Q&A: Tattoos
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Reformed Practice - Modesty and Dress

Question: My husband and I are trying to find out what the biblical view of tattooing is. Could you please help us out with clarifying the text in Leviticus regarding them? Some info we've read states that when Jesus died the OT laws regarding some Jewish traditions were done away with, allowing them to wear mixed fibers in clothing and have tattoos as forbidden previously.


Answer:

Hi Sally,

The verse in Leviticus 19:28 is clear.  I would agree with Matthew Henry that many of the commandments in this chapter are not ceremonial or social but applications of the moral laws and therefore permanent.   Especially consider the verses around the one on cutting the flesh and tattoos, you cannot simply lift out vs. 28 and claim that this one isn’t applicable any more in the NT times.   Observe that vs. 28 is in connection with enchantments, observing of (astrological) times;  the rounding of corners of the beard was in connection with idolatry.  In vs. 28 the Lord is still dealing with practices which were very common in the surrounding nations.

The “making of any cuttings in your flesh” was clearly associated with the dead.   Blood letting was a common ritual to unleash the demonic and supernatural powers.  Because the Lord says that “the life of the flesh is in the blood” (Lev. 17:11) therefore blood remains highly valued in the occult world as a power source.  As the Scripture next moves to tattoos, the implication is that tattoos may also be connected to the evil practices in connection with paganism.  Every historian will trace tattoos to religious paganism.  Even today tattoos are heavily found in idolatrous people and always in connection with false religions.   Undoubtedly because of that association with heathenism and devil worship God forbade tattoos to put on the bodies of His people.   To enforce the obedience God added the words, “I am the LORD.”

Did you know that even today, the most common theme in tattoos is death.   The symbols of the skulls, snakes, demons, spiders and spider web, flames and fire are the most popular symbols.

The argument is sometimes raised that tattoos are only forbidden if associated with death or religious themes.  Non-religious tattoos are falling under this category, such as flowers, names and other rather innocent pictures.  My conviction, however, is that Lev. 19:28 does forbid any tattoo.  If you read the verse then you notice that God connects the cutting of the flesh “for the dead” but He doesn’t limit tattoos to that but simply states “nor print any marks upon you.”  He doesn’t limit it to association with the dead but extends it as a general principle.   Unger remarked that in Lev. 19:28 there are two prohibitions regarding the disfiguring of the body.  The latter refers to tattooing and has no reference to idolatrous usages but is intended to inculcate a proper reverence for God’s creation.  I agree with that position even though many tattoos have religious connotations.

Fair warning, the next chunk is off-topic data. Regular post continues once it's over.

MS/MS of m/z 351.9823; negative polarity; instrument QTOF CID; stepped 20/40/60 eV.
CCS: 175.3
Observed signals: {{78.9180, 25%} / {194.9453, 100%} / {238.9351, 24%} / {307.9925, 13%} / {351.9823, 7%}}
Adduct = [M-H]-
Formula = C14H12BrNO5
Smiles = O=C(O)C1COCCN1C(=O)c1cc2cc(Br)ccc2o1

Another argument is raised by quoting Is. 44:5 and Ezek. 9:4.  It seems that God there speaks about “marks on the body.”  However, the examination of the original Hebrew reveals that in neither verse tattooing is meant.  The word “printing any marks” in Lev. 19:18 is the Hebrew word “k’thoveth qa’aqa” which literally means writing that is stuck in.  Tattooing is done by sticking needles into your skin and inserting ink.  In Is. 44:5 the Hebrew is “yichtov” which means will write like someone who signs a contract.  In Ezek. 9:4 the Hebrew for mark is “tav” which means writing a mark with ink.  So neither Isaiah nor Ezekiel is referring to tattoos.

There is another element to consider.  God knew what the medical dangers of tattoos were.  We didn’t know this till about 3500 years later!  But do you know that tattoos have been proven to increase the risks of Hepatisis B & C, tetanus and HIV and even various sexually transmitted diseases.  Even in today’s modern tattooing places, the risks of contracting infectious diseases is significant.  The ultra liberal city of New York banned all tattooing from their city from 1961-1997 for that reason!  The Red Cross will not accept your blood as a donation for 12 months after you have received a tattoo.  Their guidelines state, “Wait 12 months after a tattoo.  This requirement is related to concerns about hepatitis.”   The Red Cross knows that there are very few strict guidelines and no supervision on commercial tattooist about sterilization of the equipment they use.  Those dangers of infections were of course many times more in the days of Moses.  So besides God’s intention to keep us from associating ourselves with the culture of death, occult, demonic powers, He also wanted to protect His people Israel from all the possible sicknesses they could bring upon themselves.   How good is the LORD!

Lastly,  over 50 % of all those who received a tattoo regret.  Among those who are married, that is 70 %.  The cost to remove a tattoo are nearly prohibitive with the result that many people walk with the visible reminder of their backsliding and disobedience the rest of their life.

An excellent website to check out is  www.biblebelievers.com/watkins tattoo/bible.htm

I hope this will help you know that tattoos is not something a Christian should place on his or her body.  Our bodies were and are to be a “temple of the Holy Ghost.”  In that light we are to treat it like His temple.

Warmly,

Pastor Arnoud Vergunst

Rev. A Vergunst is the pastor of The Reformed Congregation of Carlton, New Zealand.  He answers questions on his church's website, www.rcnz.org.